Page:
Mookie Betts is set to become a free agent in 2021, unless a shortened season results in a new service time calculation.
Note: This article was written before Major League Baseball and the Players Association reportedly reached a tentative agreement on service time in the event of a shortened season. Under the agreement, Betts would qualify for free agency in 2021 regardless of the number of games played in 2020.
When the Los Angeles Dodgers acquired Mookie Betts from the Boston Red Sox, the motives behind the deal, while unpopular on one side, were pretty simple, and rooted in 2021 free agency. The Red Sox were looking to cash in on a superstar player who they were unsure of being able to pay beyond this season, while the Dodgers were looking for a final piece that could help bring them that elusive modern-day championship, willing to gamble on his upcoming free agency status.
With the 2020 season on hold and Opening Day months away, it is possible that Mookie Betts could become even more of a value play for the Dodgers. Major League Baseball and the Players Association are currently in a battle over how to calculate service time for a condensed schedule.
More from Dodgers Way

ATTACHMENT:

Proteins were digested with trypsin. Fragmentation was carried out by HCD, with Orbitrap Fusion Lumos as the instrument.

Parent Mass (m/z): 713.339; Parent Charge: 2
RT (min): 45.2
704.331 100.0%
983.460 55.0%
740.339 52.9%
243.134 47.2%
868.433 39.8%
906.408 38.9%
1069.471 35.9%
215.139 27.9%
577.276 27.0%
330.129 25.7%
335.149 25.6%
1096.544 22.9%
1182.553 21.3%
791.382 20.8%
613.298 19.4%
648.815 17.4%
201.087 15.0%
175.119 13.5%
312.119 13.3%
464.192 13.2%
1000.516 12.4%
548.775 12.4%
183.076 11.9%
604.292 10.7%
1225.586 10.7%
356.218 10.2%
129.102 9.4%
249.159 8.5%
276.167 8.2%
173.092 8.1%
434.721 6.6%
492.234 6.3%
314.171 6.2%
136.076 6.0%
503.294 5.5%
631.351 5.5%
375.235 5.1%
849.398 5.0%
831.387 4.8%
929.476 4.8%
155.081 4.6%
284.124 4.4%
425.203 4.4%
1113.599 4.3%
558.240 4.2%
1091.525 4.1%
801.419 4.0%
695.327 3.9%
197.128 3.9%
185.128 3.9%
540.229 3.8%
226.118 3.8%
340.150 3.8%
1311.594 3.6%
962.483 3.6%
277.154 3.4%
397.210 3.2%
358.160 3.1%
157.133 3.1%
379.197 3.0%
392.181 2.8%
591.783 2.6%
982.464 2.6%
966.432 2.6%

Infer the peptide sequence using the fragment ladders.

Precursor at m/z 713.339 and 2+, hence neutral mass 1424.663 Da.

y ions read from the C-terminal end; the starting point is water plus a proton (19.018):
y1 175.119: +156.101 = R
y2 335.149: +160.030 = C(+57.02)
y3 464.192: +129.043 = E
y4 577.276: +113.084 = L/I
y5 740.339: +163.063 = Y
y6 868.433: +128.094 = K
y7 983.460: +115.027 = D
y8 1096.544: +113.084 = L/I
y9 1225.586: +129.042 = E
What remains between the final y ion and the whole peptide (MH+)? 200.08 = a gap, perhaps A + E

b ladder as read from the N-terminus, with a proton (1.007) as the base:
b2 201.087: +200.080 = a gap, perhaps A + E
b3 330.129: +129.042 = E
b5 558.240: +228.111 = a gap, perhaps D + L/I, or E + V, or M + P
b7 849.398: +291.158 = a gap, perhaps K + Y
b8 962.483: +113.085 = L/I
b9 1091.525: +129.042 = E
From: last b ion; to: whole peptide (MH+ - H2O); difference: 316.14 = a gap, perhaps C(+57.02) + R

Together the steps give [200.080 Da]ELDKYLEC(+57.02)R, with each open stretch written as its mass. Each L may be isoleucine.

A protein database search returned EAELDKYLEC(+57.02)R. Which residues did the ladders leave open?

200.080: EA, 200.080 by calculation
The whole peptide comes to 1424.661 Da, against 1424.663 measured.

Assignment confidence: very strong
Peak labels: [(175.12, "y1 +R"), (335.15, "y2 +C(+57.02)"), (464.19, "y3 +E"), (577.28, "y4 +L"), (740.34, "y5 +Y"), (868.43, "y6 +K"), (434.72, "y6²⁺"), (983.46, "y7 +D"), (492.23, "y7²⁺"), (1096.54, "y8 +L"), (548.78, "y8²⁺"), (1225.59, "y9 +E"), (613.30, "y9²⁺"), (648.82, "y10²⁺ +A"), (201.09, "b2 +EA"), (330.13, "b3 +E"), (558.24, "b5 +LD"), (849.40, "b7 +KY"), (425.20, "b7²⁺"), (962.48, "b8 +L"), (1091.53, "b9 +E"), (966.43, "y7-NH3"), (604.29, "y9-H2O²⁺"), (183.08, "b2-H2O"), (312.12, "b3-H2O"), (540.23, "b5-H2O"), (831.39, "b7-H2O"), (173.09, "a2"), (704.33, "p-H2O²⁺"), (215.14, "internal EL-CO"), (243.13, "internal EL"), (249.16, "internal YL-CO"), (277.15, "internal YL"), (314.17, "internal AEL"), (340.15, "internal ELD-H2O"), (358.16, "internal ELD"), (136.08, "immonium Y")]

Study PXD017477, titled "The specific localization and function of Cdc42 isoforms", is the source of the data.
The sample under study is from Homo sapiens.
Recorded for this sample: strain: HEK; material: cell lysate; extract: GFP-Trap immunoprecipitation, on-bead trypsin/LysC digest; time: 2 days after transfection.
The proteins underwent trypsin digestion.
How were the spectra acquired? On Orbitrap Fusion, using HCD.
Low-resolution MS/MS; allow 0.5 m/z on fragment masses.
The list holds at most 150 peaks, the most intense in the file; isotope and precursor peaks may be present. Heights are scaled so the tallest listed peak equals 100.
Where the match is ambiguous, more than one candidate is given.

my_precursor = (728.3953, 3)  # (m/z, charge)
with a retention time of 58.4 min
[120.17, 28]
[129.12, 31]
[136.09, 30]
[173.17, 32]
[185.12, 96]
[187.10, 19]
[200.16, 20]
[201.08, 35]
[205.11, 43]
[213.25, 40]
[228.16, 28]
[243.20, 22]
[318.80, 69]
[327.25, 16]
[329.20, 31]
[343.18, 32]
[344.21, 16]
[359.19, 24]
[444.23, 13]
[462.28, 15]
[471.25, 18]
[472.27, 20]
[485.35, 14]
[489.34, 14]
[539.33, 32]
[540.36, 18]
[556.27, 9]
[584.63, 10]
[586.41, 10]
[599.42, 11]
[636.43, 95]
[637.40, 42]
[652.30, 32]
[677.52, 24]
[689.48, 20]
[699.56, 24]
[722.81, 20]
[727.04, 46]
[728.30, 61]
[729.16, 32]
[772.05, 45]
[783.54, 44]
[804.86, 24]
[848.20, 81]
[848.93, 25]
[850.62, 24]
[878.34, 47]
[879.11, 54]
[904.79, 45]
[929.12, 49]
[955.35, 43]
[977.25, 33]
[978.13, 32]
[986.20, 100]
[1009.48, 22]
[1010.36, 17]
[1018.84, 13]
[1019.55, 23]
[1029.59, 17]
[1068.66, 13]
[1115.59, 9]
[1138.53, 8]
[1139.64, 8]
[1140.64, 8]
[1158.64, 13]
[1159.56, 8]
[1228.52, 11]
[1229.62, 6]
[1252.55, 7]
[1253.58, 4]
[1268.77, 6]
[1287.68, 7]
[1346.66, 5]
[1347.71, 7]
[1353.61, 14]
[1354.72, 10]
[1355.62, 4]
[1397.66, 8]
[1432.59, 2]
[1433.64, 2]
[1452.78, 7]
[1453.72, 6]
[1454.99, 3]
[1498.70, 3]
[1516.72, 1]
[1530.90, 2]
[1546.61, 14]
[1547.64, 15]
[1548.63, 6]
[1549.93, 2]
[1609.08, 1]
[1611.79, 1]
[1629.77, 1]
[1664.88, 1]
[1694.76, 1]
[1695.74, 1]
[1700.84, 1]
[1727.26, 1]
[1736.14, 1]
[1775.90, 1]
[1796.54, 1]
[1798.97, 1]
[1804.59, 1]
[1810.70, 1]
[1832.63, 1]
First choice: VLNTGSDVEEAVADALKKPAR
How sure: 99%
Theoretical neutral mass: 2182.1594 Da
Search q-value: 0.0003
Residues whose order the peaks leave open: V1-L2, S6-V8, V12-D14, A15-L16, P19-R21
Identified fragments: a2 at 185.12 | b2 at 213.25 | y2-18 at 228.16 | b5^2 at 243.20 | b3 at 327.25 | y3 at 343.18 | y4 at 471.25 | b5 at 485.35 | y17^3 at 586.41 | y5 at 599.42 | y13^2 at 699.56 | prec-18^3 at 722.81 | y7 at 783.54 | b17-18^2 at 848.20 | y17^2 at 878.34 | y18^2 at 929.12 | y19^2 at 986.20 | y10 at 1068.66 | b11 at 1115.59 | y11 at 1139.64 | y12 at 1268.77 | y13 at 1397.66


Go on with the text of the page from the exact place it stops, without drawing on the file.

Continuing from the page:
Players receive service time based on the number of days they spend on the 26-man active roster, or Major League injured list. Once they reach certain service time thresholds, they become eligible for arbitration or free agency.
A player earns one full year of service after spending 172 days in a big league uniform. Players become eligible for free agency after six years of service.
Why does service time matter to the Dodgers and Mookie Betts? Well, Betts is 102 days short of qualifying for his sixth year of service, and thus, becoming eligible to enter free agency next winter. Just how service time is calculated over a shortened season (if there is a season at all) could potentially delay when #50 receives his expected monumental payday.
A recent report by Joel Sherman of the New York Post outlines the Union proposal for the event there is no 2020 season, in which case, the players would receive full service time in 2020 if they were credited for 60 days of service the previous season. MLB has countered with a proposal that would require players to have played in at least 130 games in 2019, and after that, they would only be credited for actual days played in 2020.
Betts played 150 games for the Red Sox last season, so he would qualify for his sixth year of service under both proposals contained in Sherman’s report. However, negotiations are fluid, so it’s anyone’s guess what the actual agreement will be. If the season is shortened to a 90-day sprint, and actual days are counted toward service time, Betts could fall just short of the 102 days he needs to qualify for free agency. Obviously, the superstar center fielder represents a mile marker for the Union to make sure the owners don’t use the current crisis to escape paying top-dollar players what they are owed.
While I wouldn’t expect a scenario to develop where the league decides to delay service time for players close to the threshold this season, if no season is played at all, there are legitimate questions on how service time should be calculated. For the Dodgers, it could mean they negotiated a trade on terms that assumed they were carrying greater short-term risk than eventual reality.